By Periyava
Translation from Tamil: V. Krishnaraj
எல்லா உயிர்களின் திருப்திக்காக : தெய்வத்தின் குரல் (முதல் பகுதி)
For the satisfaction of all lives: Deivathin Kural (Part One) Chapter 8 Making all creatures happy
Yāgas for Devatas and Tarpaṇam for Pitrs should be done without fail. Our ancestors, in addition, did Pūja for deities, food offering to guests, vaiśvadēvas (all gods) and for all living things. Whether you do it or not, at least hearing about it is good. From your reading, you know the history of assorted countries. I am saying all these so you know the long-standing Dharmas and their names. ‘Vaiśvadēvam’ is one among them and I will explain it later.
தற்பணம்1 taṟpaṇam, n. < tarpaṇa. Ceremonial offering of water to gods, ṛṣis and manes.
வைச்சுவதேவம் vaiccuvatēvam, n. < vaiśvadēva. 1. A particular religious ceremony which consists in making offerings to the Viśvadēvas (All gods), performed daily before taking the principal meal of the day; All gods
Because we have this body and needs, we cause so many troubles or injuries to so many life forms. We are so proud of keeping our house clean. Think again. Every house is an abattoir. Dharma Śāstram says every house is like five abattoirs.
What are those five? Cutter-board-seat (Kaṇdiṉī) is the first abattoir. We cut the vegetables with that. They are living things. The second abattoir is the pan for pan-frying the vegetables. The next one is the Ammi (flat-bed rock, & roller pin) for crushing garlic, ginger… oil press, stone grinder… We grind the grains with no mercy.
I will answer to the objection raised by the meat eaters. They say, “The vegetables, the grains… that you eat have life in them as the goat, cow, chicken… that we eat.” It is true. There is no difference of kind between livings grains and living animals. There is a difference in degree with Himsa (violence). The vegetables do not have pain sensation, according to science. The greens, we pull out of the ground roots and all and eat. We don’t inflict violence when we pluck the vegetables from the plants. It is like cutting the hair or clipping the nails. Eating rotten or fallen fruits cause no injury. We harvest the grains when the paddy is ripe and bends over; we collect the grains. If we do not harvest, they just fall flat in a few days.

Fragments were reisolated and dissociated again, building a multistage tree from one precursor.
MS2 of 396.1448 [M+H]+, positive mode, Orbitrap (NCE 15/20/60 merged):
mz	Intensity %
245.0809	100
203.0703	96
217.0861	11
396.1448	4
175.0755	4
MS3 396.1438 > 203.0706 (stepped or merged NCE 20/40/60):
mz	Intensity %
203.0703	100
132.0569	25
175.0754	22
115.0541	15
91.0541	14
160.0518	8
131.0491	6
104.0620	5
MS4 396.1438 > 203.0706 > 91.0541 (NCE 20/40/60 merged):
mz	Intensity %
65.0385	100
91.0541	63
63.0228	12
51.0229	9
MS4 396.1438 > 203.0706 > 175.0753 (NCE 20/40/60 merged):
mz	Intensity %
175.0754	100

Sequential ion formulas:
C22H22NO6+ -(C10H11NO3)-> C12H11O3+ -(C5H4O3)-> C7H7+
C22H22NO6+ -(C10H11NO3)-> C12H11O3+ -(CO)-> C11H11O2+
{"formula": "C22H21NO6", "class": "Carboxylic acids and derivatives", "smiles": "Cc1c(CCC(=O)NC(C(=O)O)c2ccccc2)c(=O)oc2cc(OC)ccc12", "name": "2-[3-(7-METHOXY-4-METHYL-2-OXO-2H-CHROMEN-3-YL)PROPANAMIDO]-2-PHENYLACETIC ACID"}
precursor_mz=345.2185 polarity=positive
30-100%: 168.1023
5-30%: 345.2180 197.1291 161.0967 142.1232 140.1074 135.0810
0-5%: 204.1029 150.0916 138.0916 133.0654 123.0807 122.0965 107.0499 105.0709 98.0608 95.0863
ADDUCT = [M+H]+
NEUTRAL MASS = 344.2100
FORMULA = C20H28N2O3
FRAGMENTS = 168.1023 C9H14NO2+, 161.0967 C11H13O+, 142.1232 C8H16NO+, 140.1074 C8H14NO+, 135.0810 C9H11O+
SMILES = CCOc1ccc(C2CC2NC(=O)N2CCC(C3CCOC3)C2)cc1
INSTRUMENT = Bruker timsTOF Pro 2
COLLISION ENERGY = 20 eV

We can make the meat eater understand the superiority of being a vegan or vegetarian. The meat eaters agree on eating beef and not horse meat. The meat eaters consider themselves advanced, when they condemn the cannibals. Sattva (virtuous) Guṇa thrives where there is no meat eating. We have kitchen utensils which cut, crush, grind, mutilate, pulverize… the plant varieties. Life is impossible without eating them.
The third abattoir is the fireplace. Many insects fall into the fire and die. The ants crawl and die in the hearth. The pots crush the insects. The ants gather around and on the cool clay pots with water. We kill them. The water pot is an abattoir. The broom is the fifth abattoir. When we use it, many insects die.
We should not inflict harm to those animals which cause harm to us. We injure many harmless animals because we must fill our stomachs. That causes grief. All these are unavoidable things. We are not killing these animals wantonly. There is expiation for these sins beyond our control. It is called ‘Vaiśvadēvam’.
The animals which suffered violence from us must receive good afterlife. We do ‘Vaiśvadēvam’ because we want God to forgive us and for the welfare of all living beings including dogs, crows, cats, the social excommunicate… ‘Vaiśvadēvam’ expunges all our sins. Many animals get food.
These Pañcha Mahā Yajnas (five great Yajnas or sacrifices) over many Yugas, Brahma putrās (sons) and others continued to perform. From time immemorial down to the age of our grandfathers conducted these rites and rituals meticulously according to Sastras. These Yajnas should be performed without let or lapse until Great Deluge. These days we have the good fortune of ‘cutting the thread.’ (the good fortune of ‘cutting the thread’ = backhanded compliment.) By swallowing whole (wholesale dismissal of) these observances, we, besides ourselves, prevented our progeny to enjoy the goodness from observing these Yajnas.

Think about observances you can do, what you did not do, and what we do, considering my recommendations for observance. Though you may not observe all rites because of time taken by livelihood, try to do them without lapse to the extent possible. At least feel regret you could not perform others.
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